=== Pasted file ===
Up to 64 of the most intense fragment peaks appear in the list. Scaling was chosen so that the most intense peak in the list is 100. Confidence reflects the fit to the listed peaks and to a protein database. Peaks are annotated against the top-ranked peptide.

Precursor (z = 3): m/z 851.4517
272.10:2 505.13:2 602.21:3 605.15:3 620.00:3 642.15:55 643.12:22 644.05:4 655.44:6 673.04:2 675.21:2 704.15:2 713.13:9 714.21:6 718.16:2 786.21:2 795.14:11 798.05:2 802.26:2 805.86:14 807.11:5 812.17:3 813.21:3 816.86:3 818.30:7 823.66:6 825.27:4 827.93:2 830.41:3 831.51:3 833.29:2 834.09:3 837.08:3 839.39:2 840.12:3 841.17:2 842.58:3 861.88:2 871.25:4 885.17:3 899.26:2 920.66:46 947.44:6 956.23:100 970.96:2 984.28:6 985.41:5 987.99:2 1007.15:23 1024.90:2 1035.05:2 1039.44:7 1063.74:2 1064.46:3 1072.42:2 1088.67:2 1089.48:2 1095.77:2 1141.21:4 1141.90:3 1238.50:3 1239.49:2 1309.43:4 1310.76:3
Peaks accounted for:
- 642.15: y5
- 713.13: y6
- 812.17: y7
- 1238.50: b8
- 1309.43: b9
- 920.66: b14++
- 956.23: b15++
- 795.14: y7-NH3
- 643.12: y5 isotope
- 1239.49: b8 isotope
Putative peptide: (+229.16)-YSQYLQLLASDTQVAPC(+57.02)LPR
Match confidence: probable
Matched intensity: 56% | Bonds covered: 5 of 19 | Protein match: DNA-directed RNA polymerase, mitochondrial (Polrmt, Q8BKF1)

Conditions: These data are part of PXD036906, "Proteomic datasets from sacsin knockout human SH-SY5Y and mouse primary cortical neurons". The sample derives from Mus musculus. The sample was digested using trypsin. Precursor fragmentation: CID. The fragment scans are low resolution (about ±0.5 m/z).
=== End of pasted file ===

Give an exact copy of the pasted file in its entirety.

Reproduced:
Up to 64 of the most intense fragment peaks appear in the list. Scaling was chosen so that the most intense peak in the list is 100. Confidence reflects the fit to the listed peaks and to a protein database. Peaks are annotated against the top-ranked peptide.

Precursor (z = 3): m/z 851.4517
272.10:2 505.13:2 602.21:3 605.15:3 620.00:3 642.15:55 643.12:22 644.05:4 655.44:6 673.04:2 675.21:2 704.15:2 713.13:9 714.21:6 718.16:2 786.21:2 795.14:11 798.05:2 802.26:2 805.86:14 807.11:5 812.17:3 813.21:3 816.86:3 818.30:7 823.66:6 825.27:4 827.93:2 830.41:3 831.51:3 833.29:2 834.09:3 837.08:3 839.39:2 840.12:3 841.17:2 842.58:3 861.88:2 871.25:4 885.17:3 899.26:2 920.66:46 947.44:6 956.23:100 970.96:2 984.28:6 985.41:5 987.99:2 1007.15:23 1024.90:2 1035.05:2 1039.44:7 1063.74:2 1064.46:3 1072.42:2 1088.67:2 1089.48:2 1095.77:2 1141.21:4 1141.90:3 1238.50:3 1239.49:2 1309.43:4 1310.76:3
Peaks accounted for:
- 642.15: y5
- 713.13: y6
- 812.17: y7
- 1238.50: b8
- 1309.43: b9
- 920.66: b14++
- 956.23: b15++
- 795.14: y7-NH3
- 643.12: y5 isotope
- 1239.49: b8 isotope
Putative peptide: (+229.16)-YSQYLQLLASDTQVAPC(+57.02)LPR
Match confidence: probable
Matched intensity: 56% | Bonds covered: 5 of 19 | Protein match: DNA-directed RNA polymerase, mitochondrial (Polrmt, Q8BKF1)

Conditions: These data are part of PXD036906, "Proteomic datasets from sacsin knockout human SH-SY5Y and mouse primary cortical neurons". The sample derives from Mus musculus. The sample was digested using trypsin. Precursor fragmentation: CID. The fragment scans are low resolution (about ±0.5 m/z).